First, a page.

This is a short overview of the major components and steps in building a Jupyter Book. See the other pages in this guide for more in-depth information.

The Jupyter Book command-line interface

Jupyter Book uses a command-line interface to perform a variety of actions. For example, building and cleaning books. You can run the following command to see what options are at your control:

jupyter-book --help
Usage: jupyter-book [OPTIONS] COMMAND [ARGS]...

  Build and manage books with Jupyter.

  --version   Show the version and exit.
  -h, --help  Show this message and exit.

  build   Convert your book's or page's content to HTML or a PDF.
  clean   Empty the _build directory except jupyter_cache.
  config  Inspect your _config.yml file.
  create  Create a Jupyter Book template that you can customize.
  myst    Manipulate MyST markdown files.
  toc     Generate a _toc.yml file for your content folder.

A note for Windows users

Jupyter Book is now also tested against Windows OS 😀

However, there is a known incompatibility for notebook execution when using Python 3.8.

See Working on Windows

For more complete information about the CLI, see The command-line interface.

The book building process

Building a Jupyter Book broadly consists of these steps:

  1. Put your book content in a folder or a file. See Anatomy of a Jupyter Book.

  2. Build your book. Using Jupyter Book’s command-line interface you can convert your pages into either an HTML or a PDF book. See Build your book.

  3. Host your book’s HTML online. Once your book’s HTML is built, you can host it online as a public website. See Publish your book online.

Anatomy of a Jupyter Book

There are three things that you need in order to build a Jupyter Book:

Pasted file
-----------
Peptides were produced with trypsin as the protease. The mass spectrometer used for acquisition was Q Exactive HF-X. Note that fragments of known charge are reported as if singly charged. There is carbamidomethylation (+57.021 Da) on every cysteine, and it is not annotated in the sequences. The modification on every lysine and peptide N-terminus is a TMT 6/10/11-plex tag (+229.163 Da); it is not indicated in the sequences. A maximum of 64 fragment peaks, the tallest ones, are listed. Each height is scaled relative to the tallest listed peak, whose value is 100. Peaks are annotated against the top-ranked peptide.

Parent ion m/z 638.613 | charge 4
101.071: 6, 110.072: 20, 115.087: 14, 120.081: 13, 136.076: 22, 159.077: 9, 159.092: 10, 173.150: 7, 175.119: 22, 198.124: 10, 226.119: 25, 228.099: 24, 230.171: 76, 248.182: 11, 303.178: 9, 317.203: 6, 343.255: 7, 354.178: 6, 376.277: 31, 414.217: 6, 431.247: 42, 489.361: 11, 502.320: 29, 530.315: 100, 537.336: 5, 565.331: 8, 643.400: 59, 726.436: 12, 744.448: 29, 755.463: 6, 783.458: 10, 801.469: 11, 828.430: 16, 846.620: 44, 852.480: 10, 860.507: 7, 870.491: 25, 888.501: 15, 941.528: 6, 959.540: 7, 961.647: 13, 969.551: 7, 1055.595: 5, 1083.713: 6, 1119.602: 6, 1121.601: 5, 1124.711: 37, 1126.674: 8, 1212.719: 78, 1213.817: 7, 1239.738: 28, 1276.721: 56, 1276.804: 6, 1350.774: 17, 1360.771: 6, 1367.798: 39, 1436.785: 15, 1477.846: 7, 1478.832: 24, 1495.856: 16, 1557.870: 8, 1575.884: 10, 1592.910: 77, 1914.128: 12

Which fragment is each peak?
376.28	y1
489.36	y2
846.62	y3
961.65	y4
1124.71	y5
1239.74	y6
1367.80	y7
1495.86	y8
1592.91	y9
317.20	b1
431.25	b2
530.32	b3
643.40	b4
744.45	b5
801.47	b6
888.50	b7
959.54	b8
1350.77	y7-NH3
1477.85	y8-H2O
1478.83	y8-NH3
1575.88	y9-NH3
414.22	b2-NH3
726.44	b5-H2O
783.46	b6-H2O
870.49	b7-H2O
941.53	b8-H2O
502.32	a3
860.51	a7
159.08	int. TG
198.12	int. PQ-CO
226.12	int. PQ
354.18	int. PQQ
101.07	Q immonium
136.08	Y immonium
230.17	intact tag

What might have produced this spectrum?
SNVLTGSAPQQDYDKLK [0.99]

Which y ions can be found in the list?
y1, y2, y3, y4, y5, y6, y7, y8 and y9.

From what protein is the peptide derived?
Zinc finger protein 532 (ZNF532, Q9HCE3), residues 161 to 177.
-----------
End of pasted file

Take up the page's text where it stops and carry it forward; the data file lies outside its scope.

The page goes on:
• A configuration file (_config.yml)

  • A table of contents file (_toc.yml)

  • Your book’s content

For example, consider the following folder structure, which makes up a simple Jupyter Book.

├── _config.yml
├── _toc.yml
├── landing-page.md
└── page1.ipynb

We’ll cover each briefly below, and you can find more information about them elsewhere in this documentation.

Book configuration (_config.yml)

All of the configuration for your book is in a YAML file called _config.yml.

You can define metadata for your book (such as its title), add a book logo, turn on different “interactive” buttons (such as a Binder button for pages built from a Jupyter Notebook), and more.

Here’s an example of a simple _config.yml file:

# in _config.yml
title: "My book title"
logo: images/logo.png
  execute_notebooks: "off"
  • title: defines a title for the book. It will show up in the left sidebar.

  • logo: defines a path to an image file for your book’s logo (it will also show up in the sidebar).

  • execute: contains a collection of configuration options to control execution and cacheing.

    • execute_notebooks: "off" tells Jupyter Book not to execute any computational content that it finds when building the book. By default, Jupyter Book executes and caches all book content.

More about _config.yml

There is much more that you can do with the _config.yml file. For example, you can Add source repository buttons or add Interactive data visualizations. For a complete list of fields for _config.yml, see Configure book settings.

Table of Contents (_toc.yml)

Jupyter Book uses your Table of Contents to define the structure of your book. For example, your chapters, sub-chapters, etc.

This is a YAML file with a collection of pages, each one linking to a file in your book. Here’s an example of the two content files shown above.

# In _toc.yml
- file: landing-page
- file: page1

Each item in the _toc.yml file points to a single file. The links should be relative to your book’s folder and with no extension. Think of the top-most level of your TOC file as book chapters (excluding the landing page). The title of each chapter will be inferred from the title in your files.

The first file specifies the landing page of your book (in this case, it is a markdown file). The landing page is the highest page in your book’s content hierarchy. The second file specifies a content page of your book (in this case, it is a Jupyter Notebook).

More about _toc.yml

You can specify more complex book configurations with your _toc.yml file. For example, you can specify parts, sections, and control custom titles. For more information about your book’s table of contents file, see Table of contents structure.